Web services provide enterprises with a double-edged sword. Early-adopter
All Professional Services Organizations (PSOs)—whether they be dedicated management/IT consultancies, law firms, internal IT departments, architectural/engineering firms, media publishing, research and development, or government organizations—base their businesses on providing/selling professional expertise and "billable time" worked on projects. Profit is derived by subtracting the cost of doing business (salary, travel and expense, sales/general/administrative support, benefits,…) from the amount of billable time accrued on strategic or tactical consulting/development projects.
Any activity that reduces nonbillable time or that
This is where
Professional Services Automation
comes in. PSA software automates
The bottom line : by automating manual and cumbersome processes that burn valuable professional time, PSOs can deliver more billable services to their clients and thus increase overall profitability. PSA software helps reduce sales, general, and administrative costs—enabling organizations to use professionals more efficiently and profitably.
Now that you have a basic understanding of how the PSA marketplace works, let's take a look at how two
It is very important for business executives to understand the model illustrated in Figure 5-4. Let us look at what is actually happening:
The third-party services are application "objects" that can be wedded to, and extend the functionality of, the ISV's core products. These modules can be fluid in nature (they can come and go as intermittent services) or they can be hard-wired to the
The requester application and the service application negotiate the kind of service desired, the price, and other terms and conditions—while the customer sees nothing other than a new service being provided. This negotiation implies that the ISV and the third party either reach an agreement in person on how compensation will take place for the service or put instructions for that negotiation in the WSDL code used by each software package, and the two software products negotiate the terms and conditions for service provisioning.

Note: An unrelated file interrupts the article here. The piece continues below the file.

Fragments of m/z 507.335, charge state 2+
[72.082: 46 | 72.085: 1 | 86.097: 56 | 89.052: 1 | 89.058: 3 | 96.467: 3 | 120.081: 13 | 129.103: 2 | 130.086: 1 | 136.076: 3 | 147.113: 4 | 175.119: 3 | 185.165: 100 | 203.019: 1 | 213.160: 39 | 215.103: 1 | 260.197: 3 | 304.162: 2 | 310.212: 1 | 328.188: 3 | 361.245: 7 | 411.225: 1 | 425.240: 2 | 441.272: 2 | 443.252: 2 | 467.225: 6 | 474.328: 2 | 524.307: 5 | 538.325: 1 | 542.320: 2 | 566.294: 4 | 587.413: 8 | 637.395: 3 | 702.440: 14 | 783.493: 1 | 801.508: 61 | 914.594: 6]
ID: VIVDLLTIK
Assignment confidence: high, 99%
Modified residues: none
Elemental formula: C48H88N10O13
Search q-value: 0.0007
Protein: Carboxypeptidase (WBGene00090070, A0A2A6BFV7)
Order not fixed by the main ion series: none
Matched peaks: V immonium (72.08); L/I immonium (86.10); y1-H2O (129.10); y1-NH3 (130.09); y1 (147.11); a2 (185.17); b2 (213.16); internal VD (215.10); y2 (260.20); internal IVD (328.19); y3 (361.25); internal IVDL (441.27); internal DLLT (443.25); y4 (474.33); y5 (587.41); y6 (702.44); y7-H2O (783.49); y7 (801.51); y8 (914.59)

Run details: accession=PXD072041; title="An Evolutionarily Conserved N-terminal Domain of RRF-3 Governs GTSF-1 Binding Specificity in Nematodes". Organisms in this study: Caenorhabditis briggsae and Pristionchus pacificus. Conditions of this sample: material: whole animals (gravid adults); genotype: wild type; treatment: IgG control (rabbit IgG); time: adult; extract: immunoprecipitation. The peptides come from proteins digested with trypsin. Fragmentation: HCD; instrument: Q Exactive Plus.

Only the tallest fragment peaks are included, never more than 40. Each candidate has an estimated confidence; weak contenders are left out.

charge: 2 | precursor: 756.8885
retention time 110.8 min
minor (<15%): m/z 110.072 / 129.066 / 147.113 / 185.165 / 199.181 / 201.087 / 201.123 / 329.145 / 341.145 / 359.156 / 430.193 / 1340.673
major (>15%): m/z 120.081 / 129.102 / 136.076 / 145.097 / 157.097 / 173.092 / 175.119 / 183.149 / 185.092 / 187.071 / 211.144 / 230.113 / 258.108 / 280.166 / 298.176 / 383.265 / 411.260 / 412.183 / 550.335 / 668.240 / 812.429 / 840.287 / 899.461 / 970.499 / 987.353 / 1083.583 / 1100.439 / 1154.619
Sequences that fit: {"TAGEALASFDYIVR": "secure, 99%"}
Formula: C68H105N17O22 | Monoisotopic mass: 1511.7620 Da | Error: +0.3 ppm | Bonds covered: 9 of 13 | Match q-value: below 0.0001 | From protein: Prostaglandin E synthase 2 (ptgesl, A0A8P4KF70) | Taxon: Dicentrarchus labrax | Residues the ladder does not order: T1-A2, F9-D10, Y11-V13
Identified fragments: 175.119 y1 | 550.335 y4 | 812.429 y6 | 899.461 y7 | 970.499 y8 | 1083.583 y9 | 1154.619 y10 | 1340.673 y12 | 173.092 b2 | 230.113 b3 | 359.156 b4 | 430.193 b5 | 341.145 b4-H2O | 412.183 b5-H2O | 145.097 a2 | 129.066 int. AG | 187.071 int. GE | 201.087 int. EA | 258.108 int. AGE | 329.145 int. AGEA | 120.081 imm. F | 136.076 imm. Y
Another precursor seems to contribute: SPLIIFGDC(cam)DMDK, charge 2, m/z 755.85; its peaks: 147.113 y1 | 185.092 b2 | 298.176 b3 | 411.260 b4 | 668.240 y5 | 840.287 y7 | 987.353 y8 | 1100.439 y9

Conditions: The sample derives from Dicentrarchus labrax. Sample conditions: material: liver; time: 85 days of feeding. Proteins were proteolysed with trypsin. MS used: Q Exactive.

By using this Web services model, ISVs (or end-
The argument that Web services can help an organization create or overcome competitive pressure rests on the fact that Web services enable competitors to "assemble" applications in new and different ways. This assemblage model enables them to quickly and flexibly create new
Like previous examples, this ISV example relies on the availability of a UDDI directory to find Web services. And it relies on a
The above scenario could work if the Web services described were structured so that they didn't make strict use of the official Web services protocols or
If the ISV and the third-party Web service solutions provider were to hard-code their application locations (then they could work around having to use UDDI).
If people were to actually get involved in structuring the business arrangements, rather than relying on WSDL to do so (Programs could be written to track the use of the service as well as to bill the requester accordingly).
If security were augmented by a "plug-in" security package, such as
If a reliable network and system infrastructure could be
As you can see from this example, Web services hold great potential to automate program-to-program communications, but several shortcomings must be overcome. Note that for every shortcoming there is a potential